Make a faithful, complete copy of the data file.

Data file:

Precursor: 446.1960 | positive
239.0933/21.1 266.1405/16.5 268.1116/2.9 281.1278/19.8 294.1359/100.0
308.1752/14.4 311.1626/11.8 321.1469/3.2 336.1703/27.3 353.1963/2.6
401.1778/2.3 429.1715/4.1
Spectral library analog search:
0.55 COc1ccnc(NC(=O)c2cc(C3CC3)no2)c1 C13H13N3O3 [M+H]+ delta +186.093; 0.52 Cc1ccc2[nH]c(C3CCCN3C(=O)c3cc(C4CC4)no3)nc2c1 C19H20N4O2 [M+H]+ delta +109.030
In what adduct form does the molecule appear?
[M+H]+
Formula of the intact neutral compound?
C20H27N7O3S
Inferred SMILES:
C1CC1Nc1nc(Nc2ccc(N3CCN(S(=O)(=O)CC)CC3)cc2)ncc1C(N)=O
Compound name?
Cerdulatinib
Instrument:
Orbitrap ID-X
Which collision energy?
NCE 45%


Precursor: 446.1960 | positive
239.0933/21.1 266.1405/16.5 268.1116/2.9 281.1278/19.8 294.1359/100.0
308.1752/14.4 311.1626/11.8 321.1469/3.2 336.1703/27.3 353.1963/2.6
401.1778/2.3 429.1715/4.1
Spectral library analog search:
0.55 COc1ccnc(NC(=O)c2cc(C3CC3)no2)c1 C13H13N3O3 [M+H]+ delta +186.093; 0.52 Cc1ccc2[nH]c(C3CCCN3C(=O)c3cc(C4CC4)no3)nc2c1 C19H20N4O2 [M+H]+ delta +109.030
In what adduct form does the molecule appear?
[M+H]+
Formula of the intact neutral compound?
C20H27N7O3S
Inferred SMILES:
C1CC1Nc1nc(Nc2ccc(N3CCN(S(=O)(=O)CC)CC3)cc2)ncc1C(N)=O
Compound name?
Cerdulatinib
Instrument:
Orbitrap ID-X
Which collision energy?
NCE 45%